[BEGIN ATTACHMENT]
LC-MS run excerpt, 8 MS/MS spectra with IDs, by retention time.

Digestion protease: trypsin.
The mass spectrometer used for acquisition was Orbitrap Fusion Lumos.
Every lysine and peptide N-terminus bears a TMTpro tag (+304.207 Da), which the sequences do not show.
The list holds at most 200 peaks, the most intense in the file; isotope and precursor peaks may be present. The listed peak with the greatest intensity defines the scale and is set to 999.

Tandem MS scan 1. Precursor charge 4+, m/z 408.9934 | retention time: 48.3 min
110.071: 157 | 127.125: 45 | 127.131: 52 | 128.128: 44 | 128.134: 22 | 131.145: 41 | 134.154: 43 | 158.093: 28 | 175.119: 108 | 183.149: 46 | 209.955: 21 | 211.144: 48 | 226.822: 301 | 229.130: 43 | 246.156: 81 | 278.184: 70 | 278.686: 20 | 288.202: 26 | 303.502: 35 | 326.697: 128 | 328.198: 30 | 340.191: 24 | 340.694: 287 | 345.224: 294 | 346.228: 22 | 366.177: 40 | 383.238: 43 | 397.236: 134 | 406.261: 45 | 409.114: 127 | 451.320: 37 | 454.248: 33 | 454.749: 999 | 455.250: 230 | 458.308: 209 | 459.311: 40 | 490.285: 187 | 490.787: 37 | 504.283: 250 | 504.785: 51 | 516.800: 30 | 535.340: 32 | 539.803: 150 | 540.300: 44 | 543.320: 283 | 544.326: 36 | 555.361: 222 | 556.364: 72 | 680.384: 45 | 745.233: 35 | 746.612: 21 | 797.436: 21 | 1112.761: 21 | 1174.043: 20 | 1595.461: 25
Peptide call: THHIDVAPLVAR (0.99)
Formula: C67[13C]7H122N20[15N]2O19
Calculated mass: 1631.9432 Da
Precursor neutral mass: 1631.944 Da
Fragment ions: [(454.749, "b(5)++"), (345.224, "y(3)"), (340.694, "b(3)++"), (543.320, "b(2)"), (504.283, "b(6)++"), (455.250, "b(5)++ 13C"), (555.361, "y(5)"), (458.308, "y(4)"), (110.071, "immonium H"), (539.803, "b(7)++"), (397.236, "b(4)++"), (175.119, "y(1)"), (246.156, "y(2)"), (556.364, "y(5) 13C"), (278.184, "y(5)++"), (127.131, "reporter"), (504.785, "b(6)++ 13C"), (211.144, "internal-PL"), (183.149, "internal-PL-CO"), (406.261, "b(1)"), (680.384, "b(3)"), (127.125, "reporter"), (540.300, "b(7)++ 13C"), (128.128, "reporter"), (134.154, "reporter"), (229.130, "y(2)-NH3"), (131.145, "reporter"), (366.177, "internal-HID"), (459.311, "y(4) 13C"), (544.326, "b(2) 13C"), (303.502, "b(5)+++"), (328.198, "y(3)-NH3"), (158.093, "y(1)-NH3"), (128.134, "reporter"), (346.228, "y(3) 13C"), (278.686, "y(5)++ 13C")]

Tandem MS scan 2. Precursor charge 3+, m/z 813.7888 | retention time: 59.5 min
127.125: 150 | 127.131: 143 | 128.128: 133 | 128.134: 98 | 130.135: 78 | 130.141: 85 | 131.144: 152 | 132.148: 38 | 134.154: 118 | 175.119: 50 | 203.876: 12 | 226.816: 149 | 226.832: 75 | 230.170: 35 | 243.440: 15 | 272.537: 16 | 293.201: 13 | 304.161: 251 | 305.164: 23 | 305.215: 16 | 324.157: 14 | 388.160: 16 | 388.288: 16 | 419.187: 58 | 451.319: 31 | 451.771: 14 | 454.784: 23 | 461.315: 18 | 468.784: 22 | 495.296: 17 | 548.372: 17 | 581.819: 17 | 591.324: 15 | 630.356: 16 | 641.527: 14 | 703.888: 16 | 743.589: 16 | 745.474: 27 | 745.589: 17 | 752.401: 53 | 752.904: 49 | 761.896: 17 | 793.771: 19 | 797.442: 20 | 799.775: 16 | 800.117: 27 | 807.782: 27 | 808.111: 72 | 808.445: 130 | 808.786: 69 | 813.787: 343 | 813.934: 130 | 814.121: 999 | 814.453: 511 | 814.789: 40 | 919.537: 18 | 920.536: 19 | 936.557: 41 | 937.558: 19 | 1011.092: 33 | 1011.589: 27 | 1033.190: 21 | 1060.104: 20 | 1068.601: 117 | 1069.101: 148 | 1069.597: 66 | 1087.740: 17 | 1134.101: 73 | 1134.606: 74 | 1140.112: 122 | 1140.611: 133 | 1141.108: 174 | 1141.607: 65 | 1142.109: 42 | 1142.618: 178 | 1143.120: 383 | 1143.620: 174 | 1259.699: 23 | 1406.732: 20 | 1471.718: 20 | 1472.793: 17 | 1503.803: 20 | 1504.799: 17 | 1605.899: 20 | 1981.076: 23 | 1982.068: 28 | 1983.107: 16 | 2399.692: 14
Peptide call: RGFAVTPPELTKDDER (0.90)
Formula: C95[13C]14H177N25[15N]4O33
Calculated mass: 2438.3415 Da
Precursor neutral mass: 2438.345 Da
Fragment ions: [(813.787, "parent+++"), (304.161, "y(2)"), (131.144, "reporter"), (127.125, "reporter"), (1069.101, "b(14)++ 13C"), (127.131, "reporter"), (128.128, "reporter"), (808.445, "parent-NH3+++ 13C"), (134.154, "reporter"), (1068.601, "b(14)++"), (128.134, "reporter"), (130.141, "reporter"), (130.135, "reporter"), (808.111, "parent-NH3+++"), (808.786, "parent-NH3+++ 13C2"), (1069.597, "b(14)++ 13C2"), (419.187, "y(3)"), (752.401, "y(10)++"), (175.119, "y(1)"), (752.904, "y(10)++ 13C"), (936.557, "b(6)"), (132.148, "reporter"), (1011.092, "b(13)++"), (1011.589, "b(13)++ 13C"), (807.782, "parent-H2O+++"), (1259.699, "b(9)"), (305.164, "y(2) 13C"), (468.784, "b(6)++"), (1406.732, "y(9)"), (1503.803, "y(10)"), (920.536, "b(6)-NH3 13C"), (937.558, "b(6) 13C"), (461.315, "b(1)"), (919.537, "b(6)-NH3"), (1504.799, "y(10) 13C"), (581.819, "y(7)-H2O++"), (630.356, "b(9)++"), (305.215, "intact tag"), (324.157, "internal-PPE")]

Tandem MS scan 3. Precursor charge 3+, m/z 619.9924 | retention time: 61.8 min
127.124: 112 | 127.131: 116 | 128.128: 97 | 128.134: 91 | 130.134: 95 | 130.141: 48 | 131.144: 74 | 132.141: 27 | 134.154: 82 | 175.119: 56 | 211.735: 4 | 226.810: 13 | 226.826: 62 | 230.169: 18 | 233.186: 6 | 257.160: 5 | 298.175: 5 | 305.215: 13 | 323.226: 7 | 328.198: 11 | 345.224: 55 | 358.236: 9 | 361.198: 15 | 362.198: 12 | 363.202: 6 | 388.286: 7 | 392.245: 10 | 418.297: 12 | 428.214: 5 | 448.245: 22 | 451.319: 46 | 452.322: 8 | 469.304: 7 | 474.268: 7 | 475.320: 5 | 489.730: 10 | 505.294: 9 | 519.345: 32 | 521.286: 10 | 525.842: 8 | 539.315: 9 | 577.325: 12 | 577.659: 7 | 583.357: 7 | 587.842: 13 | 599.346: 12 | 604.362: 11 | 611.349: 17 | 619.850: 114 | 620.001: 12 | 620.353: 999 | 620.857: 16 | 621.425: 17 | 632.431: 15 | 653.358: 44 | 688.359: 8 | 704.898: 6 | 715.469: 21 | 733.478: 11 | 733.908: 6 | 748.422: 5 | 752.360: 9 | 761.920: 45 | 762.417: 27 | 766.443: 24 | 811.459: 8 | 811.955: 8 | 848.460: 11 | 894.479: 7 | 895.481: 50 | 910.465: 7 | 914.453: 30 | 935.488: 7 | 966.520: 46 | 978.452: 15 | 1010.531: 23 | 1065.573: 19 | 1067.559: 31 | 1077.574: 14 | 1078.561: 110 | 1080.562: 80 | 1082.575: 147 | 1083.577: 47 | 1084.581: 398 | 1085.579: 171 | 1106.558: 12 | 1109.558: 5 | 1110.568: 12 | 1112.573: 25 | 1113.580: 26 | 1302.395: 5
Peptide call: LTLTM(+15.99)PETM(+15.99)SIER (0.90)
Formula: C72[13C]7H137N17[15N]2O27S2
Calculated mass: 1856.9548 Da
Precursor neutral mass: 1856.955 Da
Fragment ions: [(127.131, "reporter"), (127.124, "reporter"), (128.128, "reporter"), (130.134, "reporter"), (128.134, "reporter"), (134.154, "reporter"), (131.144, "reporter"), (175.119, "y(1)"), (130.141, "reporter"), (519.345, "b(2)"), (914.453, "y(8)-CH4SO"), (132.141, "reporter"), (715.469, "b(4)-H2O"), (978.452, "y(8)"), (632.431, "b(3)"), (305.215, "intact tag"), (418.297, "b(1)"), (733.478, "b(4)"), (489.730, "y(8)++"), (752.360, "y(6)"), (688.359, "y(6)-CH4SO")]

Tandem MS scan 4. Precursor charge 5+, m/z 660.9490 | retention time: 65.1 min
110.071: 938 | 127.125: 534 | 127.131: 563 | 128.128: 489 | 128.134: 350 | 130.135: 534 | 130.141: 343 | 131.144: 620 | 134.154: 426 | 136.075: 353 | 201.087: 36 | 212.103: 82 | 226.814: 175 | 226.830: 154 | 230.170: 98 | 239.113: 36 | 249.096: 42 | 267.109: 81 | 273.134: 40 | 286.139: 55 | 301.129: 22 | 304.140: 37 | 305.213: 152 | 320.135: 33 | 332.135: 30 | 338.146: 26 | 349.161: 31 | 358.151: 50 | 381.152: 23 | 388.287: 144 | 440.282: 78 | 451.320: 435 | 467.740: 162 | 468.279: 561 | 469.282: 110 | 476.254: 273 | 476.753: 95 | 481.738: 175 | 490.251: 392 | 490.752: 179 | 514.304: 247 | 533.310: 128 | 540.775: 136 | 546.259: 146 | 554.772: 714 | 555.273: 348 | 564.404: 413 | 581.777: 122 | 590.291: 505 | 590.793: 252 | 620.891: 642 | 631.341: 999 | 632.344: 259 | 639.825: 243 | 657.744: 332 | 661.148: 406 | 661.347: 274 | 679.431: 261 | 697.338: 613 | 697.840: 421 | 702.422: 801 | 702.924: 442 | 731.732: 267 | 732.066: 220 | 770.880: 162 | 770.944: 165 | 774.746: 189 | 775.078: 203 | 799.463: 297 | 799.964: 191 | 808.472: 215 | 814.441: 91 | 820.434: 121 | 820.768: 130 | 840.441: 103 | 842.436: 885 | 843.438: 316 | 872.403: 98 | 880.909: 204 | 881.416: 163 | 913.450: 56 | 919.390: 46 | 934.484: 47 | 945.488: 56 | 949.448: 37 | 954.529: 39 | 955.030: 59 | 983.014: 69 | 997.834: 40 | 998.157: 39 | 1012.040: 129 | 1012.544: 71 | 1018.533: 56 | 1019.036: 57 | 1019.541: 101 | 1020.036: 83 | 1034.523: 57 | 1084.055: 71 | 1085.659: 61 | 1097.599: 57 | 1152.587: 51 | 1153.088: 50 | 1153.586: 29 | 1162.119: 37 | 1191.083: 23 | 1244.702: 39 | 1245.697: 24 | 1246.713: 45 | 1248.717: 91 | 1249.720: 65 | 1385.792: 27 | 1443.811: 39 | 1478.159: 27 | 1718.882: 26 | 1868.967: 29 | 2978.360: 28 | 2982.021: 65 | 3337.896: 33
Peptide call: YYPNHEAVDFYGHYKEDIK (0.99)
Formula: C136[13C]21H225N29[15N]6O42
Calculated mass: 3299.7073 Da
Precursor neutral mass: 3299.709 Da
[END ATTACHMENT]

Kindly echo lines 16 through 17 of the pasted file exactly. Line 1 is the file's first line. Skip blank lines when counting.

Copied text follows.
Formula: C95[13C]14H177N25[15N]4O33
Calculated mass: 2438.3415 Da